“Refusing to halt”: Mobility and the Quest for Spatial Justice in Helena María Viramontes’s Their Dogs Came with Them and Karen Tei Yamashita’s Tropic of Orange

“Refusing to halt”: Mobility and the Quest for Spatial Justice in Helena María... Abstract: Representations of Los Angeles’s freeways in Helena María Viramontes’s novel Their Dogs Came with Them (2007) and Karen Tei Yamashita’s novel Tropic of Orange (1997) expose the unevenness of contemporary mobility. The novels depict the power and possibility of mobility for some in the globalized economy alongside the violent consequences of socioeconomic immobility that these same venues of neoliberal economic development bring others. By representing the consequences of Los Angeles’s freeway system, the novels convey the unevenness of experiences of globalization, flows of migration, capital, goods and services across borders and within the unstated borders of specific communities. Through their focus on both displacement and mobility, the two works connect transportation geographies to older forms of conquest and colonization and to newer modes of neoliberal economic development. By emphasizing the ways these newer forms of economic control are haunted by violent colonial pasts, the texts attend to the relationship between older and newer forms of spatial control and the relations between both mundane and spectacular forms of oppression. They draw out the complexity and the consequences of transportation technologies by highlighting the physical and socioeconomic immobility that both shapes and produces the experiences of displaced Angelinos. http://www.deepdyve.com/assets/images/DeepDyve-Logo-lg.png Western American Literature The Western Literature Association

“Refusing to halt”: Mobility and the Quest for Spatial Justice in Helena María Viramontes’s Their Dogs Came with Them and Karen Tei Yamashita’s Tropic of Orange

Western American Literature, Volume 48 (1) – Jun 7, 2013

Loading next page...
 
/lp/the-western-literature-association/refusing-to-halt-mobility-and-the-quest-for-spatial-justice-in-helena-FXoRz8Xhtp
Publisher
The Western Literature Association
Copyright
Copyright © The Western Literature Association
ISSN
1948-7142
Publisher site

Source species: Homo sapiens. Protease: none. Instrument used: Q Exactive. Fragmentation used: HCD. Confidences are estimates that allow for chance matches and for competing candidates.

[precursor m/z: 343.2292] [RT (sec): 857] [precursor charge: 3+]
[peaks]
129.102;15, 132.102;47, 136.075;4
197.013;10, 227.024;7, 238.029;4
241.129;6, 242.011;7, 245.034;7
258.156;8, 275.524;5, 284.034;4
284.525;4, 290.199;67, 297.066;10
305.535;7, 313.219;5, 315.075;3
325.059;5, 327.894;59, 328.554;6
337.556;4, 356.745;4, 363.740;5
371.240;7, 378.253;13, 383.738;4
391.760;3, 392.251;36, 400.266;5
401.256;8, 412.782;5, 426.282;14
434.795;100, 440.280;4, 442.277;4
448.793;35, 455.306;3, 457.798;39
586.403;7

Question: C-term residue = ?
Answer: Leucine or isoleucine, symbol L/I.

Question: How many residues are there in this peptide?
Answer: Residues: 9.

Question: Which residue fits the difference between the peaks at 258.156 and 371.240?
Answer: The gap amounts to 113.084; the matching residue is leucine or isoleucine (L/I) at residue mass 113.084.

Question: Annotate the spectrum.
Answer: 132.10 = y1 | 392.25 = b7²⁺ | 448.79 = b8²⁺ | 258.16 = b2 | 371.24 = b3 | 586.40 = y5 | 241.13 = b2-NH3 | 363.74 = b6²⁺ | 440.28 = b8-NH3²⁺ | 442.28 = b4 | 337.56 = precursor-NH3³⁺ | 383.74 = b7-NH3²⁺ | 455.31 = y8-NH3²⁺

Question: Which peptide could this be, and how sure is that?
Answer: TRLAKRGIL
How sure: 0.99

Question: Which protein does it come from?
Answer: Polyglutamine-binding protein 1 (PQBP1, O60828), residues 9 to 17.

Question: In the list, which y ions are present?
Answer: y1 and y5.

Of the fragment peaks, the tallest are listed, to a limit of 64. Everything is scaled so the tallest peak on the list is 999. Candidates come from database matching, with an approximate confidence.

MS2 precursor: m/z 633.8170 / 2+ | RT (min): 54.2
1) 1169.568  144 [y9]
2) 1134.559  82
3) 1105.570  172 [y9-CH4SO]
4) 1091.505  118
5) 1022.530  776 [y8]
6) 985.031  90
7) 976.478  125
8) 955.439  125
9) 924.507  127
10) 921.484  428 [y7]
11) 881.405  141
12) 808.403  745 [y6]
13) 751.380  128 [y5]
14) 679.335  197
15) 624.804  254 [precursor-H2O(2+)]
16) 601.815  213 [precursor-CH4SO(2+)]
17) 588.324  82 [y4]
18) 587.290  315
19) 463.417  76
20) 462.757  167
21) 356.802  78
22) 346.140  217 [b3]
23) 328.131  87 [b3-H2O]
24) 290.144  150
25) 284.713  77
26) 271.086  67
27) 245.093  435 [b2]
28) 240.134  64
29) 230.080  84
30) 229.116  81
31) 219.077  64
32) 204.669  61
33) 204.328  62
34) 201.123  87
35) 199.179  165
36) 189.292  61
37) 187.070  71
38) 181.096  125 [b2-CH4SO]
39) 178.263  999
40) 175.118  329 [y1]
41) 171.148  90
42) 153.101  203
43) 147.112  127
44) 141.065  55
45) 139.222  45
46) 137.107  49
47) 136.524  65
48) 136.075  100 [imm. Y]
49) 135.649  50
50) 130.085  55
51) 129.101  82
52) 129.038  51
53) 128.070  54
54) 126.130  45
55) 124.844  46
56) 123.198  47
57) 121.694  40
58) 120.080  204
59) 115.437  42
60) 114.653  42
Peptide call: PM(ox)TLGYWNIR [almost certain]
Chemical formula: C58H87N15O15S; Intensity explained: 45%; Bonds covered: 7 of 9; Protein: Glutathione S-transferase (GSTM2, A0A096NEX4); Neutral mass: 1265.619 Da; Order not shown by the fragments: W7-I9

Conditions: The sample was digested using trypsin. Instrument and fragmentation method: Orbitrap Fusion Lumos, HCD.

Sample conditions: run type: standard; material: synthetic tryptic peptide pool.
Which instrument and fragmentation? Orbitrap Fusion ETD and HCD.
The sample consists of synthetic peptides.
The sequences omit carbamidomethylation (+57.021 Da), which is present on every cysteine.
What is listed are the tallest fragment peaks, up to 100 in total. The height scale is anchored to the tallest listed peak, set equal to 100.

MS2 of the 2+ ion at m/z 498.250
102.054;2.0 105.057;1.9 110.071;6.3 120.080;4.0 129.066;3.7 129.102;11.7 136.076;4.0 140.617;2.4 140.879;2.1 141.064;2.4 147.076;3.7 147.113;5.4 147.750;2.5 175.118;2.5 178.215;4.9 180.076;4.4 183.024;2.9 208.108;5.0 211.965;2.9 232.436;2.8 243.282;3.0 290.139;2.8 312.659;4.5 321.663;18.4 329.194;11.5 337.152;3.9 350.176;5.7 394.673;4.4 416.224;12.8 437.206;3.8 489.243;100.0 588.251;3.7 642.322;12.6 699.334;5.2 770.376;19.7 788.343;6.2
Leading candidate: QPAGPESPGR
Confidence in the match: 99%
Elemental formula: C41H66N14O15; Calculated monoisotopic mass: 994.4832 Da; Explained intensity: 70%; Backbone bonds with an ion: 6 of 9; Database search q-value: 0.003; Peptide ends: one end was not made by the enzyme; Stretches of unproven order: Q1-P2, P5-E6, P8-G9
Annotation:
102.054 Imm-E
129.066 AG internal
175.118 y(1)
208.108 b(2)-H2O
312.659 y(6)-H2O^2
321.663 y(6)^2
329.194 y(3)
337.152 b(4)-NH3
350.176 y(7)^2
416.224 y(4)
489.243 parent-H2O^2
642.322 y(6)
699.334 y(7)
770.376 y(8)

See Article on Publisher Site

Abstract

Abstract: Representations of Los Angeles’s freeways in Helena María Viramontes’s novel Their Dogs Came with Them (2007) and Karen Tei Yamashita’s novel Tropic of Orange (1997) expose the unevenness of contemporary mobility. The novels depict the power and possibility of mobility for some in the globalized economy alongside the violent consequences of socioeconomic immobility that these same venues of neoliberal economic development bring others. By representing the consequences of Los Angeles’s freeway system, the novels convey the unevenness of experiences of globalization, flows of migration, capital, goods and services across borders and within the unstated borders of specific communities. Through their focus on both displacement and mobility, the two works connect transportation geographies to older forms of conquest and colonization and to newer modes of neoliberal economic development. By emphasizing the ways these newer forms of economic control are haunted by violent colonial pasts, the texts attend to the relationship between older and newer forms of spatial control and the relations between both mundane and spectacular forms of oppression. They draw out the complexity and the consequences of transportation technologies by highlighting the physical and socioeconomic immobility that both shapes and produces the experiences of displaced Angelinos.

Journal

Western American LiteratureThe Western Literature Association

Published: Jun 7, 2013

There are no references for this article.

You’re reading a free preview. Subscribe to read the entire article.


DeepDyve is your
personal research library

It’s your single place to instantly
discover and read the research
that matters to you.

Enjoy affordable access to
over 18 million articles from more than
15,000 peer-reviewed journals.

All for just $49/month

Explore the DeepDyve Library

Search

Query the DeepDyve database, plus search all of PubMed and Google Scholar seamlessly

Organize

Save any article or search result from DeepDyve, PubMed, and Google Scholar... all in one place.

Access

Get unlimited, online access to over 18 million full-text articles from more than 15,000 scientific journals.

Your journals are on DeepDyve

Read from thousands of the leading scholarly journals from SpringerNature, Elsevier, Wiley-Blackwell, Oxford University Press and more.

All the latest content is available, no embargo periods.

See the journals in your area

DeepDyve

Freelancer

DeepDyve

Pro

Price

FREE

$49/month
$360/year

Save searches from
Google Scholar,
PubMed

Create folders to
organize your research

Export folders, citations

Read DeepDyve articles

Abstract access only

Unlimited access to over
18 million full-text articles

Print

20 pages / month

PDF Discount

20% off